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50-State Infographics Provide an Updated Overview of the Evolving Opioid CrisisJuly 15, 2020:
Though still in the midst of the coronavirus pandemic, the United States continues to grapple with other national public health emergencies, such as the opioid crisis. Indeed, many public health experts have voiced concerns about the potential effects of COVID-19 on mental health and associated issues, including the rates of suicide deaths, alcohol-related deaths, and opioid and related drug overdose deaths, commonly referred to as “deaths of despair.”
SHADAC researchers have been researching these topics using vital statistics data, recently publishing an analysis of national and state suicide death rates, as well as producing this set of updated two-page infographics focused on opioid and opioid-related drug overdose deaths using the latest annual data for all 50 states and the District of Columbia. SHADAC also makes all of the 2018 data used in those infographics publicly available through our State Health Compare online data tool.*
Click on a state below to see its two-page infographic or download all state's infographics here.
Background: U.S. trends in drug overdose deaths
As data have increasingly shown, the opioid crisis has continued to evolve beyond just the different classes of opioids—such as natural and semi-synthetic opioids, synthetic opioids, and heroin—to include two types of non-opioid illicit drugs that have commonly been reported in combination with opioid overdoses: cocaine and psychostimulants (such as methamphetamine).
From 2000 to approximately 2011, the growth in opioid overdose deaths was driven primarily by natural and semi-synthetic opioids (i.e., prescription opioid painkillers); but that death rate has since largely plateaued. Beginning around 2011, deaths from heroin began to increase more rapidly, but reached their own plateau in 2015. Since around 2013, it is deaths from synthetic opioids (such as fentanyl) that have experienced the largest increases—a trend that continued in 2018, with the national rate from this drug category (9.9 deaths per 100,000 people) registering nearly three times as high as natural and semi-synthetic opioids (3.8 per 100,000 people) and almost double that of heroin (4.7 per 100,000 people).
Around the same time that death rates from heroin and synthetic opioids began to increase, deaths from cocaine and psychostimulants (e.g., methamphetamine) also began to rise; due in part, evidence has strongly suggested, to deaths involving multiple drugs.1 In 2018, overdose death rates for both drugs reached new highs at 4.5 per 100,000 people for cocaine and 3.9 per 100,000 people for psychostimulants.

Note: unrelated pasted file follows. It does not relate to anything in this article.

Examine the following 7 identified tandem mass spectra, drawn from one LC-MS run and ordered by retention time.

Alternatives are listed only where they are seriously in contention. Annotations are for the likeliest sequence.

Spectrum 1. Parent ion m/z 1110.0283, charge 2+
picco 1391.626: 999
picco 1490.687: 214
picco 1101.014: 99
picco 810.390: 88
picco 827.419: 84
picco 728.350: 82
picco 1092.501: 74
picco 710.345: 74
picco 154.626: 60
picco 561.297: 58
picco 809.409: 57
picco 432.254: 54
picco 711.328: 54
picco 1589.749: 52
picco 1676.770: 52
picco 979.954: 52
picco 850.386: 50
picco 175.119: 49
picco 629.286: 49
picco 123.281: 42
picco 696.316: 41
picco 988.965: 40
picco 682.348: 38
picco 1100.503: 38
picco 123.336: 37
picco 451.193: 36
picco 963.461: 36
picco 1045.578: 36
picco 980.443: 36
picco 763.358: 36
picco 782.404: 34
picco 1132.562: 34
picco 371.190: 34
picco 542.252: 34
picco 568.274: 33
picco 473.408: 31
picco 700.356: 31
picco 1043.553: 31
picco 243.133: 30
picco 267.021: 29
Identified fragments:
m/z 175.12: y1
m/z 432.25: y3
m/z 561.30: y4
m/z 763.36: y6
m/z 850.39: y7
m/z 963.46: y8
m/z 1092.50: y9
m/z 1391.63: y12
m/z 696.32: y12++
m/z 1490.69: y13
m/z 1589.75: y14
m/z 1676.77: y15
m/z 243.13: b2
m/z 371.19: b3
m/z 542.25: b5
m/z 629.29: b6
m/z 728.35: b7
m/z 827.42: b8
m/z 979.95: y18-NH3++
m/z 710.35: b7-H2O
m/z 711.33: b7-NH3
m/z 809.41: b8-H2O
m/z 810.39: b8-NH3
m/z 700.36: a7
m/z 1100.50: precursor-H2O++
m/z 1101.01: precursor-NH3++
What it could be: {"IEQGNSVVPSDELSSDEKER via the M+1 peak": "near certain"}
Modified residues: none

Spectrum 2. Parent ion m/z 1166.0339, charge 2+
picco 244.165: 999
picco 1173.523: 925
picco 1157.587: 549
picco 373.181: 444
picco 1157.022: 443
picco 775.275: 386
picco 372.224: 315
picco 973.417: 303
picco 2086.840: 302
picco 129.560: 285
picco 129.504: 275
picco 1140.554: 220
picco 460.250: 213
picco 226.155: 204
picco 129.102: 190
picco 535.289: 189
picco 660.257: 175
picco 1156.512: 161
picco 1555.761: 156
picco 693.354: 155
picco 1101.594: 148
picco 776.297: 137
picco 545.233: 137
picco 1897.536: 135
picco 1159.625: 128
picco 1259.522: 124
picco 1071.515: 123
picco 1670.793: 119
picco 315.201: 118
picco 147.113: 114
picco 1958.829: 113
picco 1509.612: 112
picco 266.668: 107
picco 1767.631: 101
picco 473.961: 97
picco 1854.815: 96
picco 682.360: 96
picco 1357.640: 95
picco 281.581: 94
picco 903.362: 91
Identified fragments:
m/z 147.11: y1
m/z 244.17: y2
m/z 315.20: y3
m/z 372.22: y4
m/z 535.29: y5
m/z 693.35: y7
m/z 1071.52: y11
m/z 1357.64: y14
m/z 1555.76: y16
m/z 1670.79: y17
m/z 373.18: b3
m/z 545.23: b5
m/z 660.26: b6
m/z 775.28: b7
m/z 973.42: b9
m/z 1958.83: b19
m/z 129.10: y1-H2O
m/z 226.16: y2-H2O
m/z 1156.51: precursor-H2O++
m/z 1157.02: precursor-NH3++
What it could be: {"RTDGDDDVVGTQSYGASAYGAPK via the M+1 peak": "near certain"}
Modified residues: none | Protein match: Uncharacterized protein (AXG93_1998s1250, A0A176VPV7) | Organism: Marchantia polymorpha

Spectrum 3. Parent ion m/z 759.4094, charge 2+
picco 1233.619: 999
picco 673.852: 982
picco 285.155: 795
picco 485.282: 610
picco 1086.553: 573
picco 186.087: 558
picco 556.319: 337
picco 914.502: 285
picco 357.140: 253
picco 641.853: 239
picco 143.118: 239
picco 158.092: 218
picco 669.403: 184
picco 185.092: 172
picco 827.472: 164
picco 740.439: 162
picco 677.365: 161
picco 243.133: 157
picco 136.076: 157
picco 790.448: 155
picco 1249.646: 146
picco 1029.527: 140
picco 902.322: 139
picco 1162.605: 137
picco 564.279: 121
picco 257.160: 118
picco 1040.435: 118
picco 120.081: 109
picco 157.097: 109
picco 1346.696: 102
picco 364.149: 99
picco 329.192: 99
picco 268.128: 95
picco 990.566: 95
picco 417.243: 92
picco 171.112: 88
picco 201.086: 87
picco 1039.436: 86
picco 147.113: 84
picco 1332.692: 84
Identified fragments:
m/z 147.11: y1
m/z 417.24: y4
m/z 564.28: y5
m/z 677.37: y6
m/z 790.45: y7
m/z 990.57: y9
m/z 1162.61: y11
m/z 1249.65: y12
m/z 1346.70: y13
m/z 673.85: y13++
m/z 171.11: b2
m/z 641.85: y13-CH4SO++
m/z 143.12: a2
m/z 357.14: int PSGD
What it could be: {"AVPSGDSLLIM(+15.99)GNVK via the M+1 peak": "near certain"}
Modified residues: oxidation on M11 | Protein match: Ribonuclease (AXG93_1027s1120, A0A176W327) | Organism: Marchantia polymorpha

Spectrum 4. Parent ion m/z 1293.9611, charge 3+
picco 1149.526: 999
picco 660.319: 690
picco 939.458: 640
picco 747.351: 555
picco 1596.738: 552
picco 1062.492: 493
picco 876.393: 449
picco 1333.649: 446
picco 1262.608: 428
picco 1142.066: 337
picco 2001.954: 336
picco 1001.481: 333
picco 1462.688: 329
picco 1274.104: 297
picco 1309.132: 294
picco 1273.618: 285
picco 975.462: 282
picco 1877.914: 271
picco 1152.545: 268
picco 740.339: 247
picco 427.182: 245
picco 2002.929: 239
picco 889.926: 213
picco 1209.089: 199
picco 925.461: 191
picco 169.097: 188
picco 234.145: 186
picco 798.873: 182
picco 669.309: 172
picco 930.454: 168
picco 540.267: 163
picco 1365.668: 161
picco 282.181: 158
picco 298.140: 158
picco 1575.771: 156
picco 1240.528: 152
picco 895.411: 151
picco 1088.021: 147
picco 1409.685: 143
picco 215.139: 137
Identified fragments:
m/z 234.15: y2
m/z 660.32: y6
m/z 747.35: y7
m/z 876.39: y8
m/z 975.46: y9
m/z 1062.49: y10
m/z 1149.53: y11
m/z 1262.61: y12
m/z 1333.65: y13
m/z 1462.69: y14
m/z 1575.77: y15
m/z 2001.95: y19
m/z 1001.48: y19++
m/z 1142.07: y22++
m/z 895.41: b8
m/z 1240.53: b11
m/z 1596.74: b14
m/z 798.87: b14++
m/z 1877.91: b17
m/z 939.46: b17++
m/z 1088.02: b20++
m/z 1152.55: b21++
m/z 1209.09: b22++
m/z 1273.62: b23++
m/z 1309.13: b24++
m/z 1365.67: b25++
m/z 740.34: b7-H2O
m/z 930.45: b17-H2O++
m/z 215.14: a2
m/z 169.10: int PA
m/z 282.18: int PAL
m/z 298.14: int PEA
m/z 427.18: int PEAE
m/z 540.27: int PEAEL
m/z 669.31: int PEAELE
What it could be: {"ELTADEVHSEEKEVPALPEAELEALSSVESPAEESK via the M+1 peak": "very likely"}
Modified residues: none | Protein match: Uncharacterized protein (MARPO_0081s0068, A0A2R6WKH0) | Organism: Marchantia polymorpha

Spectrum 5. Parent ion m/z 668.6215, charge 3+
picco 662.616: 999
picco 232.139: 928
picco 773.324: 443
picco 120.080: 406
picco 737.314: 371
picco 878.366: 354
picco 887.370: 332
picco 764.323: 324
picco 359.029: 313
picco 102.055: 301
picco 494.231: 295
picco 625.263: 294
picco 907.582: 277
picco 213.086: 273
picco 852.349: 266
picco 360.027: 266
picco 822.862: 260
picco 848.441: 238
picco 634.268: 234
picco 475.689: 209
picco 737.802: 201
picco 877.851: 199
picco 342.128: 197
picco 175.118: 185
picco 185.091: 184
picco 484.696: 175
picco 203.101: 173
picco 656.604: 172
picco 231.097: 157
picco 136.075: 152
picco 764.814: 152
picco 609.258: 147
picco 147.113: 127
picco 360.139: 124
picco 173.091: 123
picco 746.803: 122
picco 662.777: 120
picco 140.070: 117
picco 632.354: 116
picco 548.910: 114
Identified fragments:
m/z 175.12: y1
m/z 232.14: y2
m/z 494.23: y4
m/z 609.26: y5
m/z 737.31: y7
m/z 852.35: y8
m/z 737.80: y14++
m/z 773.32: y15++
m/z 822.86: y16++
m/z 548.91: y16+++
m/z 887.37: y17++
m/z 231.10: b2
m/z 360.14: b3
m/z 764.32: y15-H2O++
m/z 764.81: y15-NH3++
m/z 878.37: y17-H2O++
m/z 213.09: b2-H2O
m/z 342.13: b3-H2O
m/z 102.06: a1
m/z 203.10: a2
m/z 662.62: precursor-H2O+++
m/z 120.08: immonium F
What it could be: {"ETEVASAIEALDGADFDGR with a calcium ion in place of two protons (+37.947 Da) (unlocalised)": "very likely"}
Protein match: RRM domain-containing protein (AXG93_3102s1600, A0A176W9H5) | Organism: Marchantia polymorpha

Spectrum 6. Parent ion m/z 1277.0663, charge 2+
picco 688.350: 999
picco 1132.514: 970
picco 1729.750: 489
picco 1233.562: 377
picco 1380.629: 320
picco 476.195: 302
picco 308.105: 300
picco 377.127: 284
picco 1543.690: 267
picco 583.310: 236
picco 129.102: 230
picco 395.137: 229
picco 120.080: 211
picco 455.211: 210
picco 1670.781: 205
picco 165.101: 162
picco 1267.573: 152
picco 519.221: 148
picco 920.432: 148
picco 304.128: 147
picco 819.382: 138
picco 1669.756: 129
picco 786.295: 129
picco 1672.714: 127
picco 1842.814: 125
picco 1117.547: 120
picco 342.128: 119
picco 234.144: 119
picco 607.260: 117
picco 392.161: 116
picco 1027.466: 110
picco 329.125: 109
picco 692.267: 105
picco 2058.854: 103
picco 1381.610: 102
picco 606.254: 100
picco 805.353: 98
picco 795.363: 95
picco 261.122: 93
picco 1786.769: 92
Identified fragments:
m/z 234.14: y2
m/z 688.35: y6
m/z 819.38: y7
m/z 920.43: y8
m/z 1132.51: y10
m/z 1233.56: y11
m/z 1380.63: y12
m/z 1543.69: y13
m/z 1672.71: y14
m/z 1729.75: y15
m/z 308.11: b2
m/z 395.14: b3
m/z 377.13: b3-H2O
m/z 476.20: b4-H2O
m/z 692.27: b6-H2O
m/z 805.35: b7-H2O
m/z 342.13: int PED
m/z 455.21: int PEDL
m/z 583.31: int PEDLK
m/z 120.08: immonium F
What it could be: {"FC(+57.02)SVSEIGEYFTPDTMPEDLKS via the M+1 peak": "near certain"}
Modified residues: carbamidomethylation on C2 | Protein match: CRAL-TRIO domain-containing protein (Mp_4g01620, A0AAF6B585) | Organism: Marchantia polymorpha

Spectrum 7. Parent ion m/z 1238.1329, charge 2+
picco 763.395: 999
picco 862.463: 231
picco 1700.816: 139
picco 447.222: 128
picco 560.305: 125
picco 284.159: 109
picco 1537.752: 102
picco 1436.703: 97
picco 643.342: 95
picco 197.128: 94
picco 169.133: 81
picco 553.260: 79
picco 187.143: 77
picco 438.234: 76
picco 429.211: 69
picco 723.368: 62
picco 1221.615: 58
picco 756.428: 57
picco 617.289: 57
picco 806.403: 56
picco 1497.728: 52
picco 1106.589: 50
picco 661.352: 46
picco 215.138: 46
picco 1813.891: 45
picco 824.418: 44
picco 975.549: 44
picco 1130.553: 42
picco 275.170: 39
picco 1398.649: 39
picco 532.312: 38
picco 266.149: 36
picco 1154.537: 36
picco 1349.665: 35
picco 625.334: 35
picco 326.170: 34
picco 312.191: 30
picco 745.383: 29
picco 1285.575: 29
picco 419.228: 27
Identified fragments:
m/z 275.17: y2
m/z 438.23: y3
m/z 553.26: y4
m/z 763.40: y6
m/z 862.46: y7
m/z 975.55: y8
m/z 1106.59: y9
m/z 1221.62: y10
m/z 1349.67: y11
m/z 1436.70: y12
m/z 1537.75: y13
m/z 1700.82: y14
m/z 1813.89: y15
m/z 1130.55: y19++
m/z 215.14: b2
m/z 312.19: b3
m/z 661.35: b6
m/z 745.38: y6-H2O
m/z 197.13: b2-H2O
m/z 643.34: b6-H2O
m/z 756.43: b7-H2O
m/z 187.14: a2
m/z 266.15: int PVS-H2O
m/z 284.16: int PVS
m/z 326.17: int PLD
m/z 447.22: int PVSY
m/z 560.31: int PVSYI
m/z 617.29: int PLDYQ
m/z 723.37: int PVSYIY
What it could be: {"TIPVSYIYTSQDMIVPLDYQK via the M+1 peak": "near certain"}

State variation in overdose deaths
While it is important to understand the national toll of the crisis, the story at the state level shows the dynamics of this public health crisis can vary widely, both in the prevalence of overdose deaths and the types of drugs associated with those deaths.
Opioid Overdose Deaths
Although most states have experienced measurable increases in opioid overdose deaths between 2017 and 2018, the scale of the crisis has seen wide variation. For example, while the rate for the state with the number of deaths from synthetic opioids in 2018, West Virginia, decreased from 37.4 per 100,000 people in 2017 to 34.0 per 100,000 in 2018, this rate was still nearly 30 times the rate of the lowest state, Texas (1.2 deaths per 100,000 people).
The types of opioids most commonly associated with overdoses can also vary across states. For example, as in 2017, Utah had the second-highest rate of deaths from natural and semi-synthetic opioids in 2018, at 9.6 deaths per 100,000 people; however, contrary to the U.S. trajectory, the state’s rate of deaths from synthetic opioids remained relatively steady, at 3.1 per 100,000 people in 2017 and 2.9 per 100,000 in 2018—well below the U.S. rate of 9.9 per 100,000 people (up significantly from 9.0 per 100,000 in 2017).
Overdose Deaths from Cocaine and Psychostimulants
The scale of overdose deaths from non-opioid illicit drugs also varies widely across states. For example, the 2018 overdose death rate from cocaine was highest in Delaware at 15.9 per 100,000; the state jumped four places to overtake the District of Columbia (17.6 deaths per 100,000 people in 2017), and Delaware’s rate was 17 times that of Arkansas and Minnesota (0.9 deaths per 100,000 people).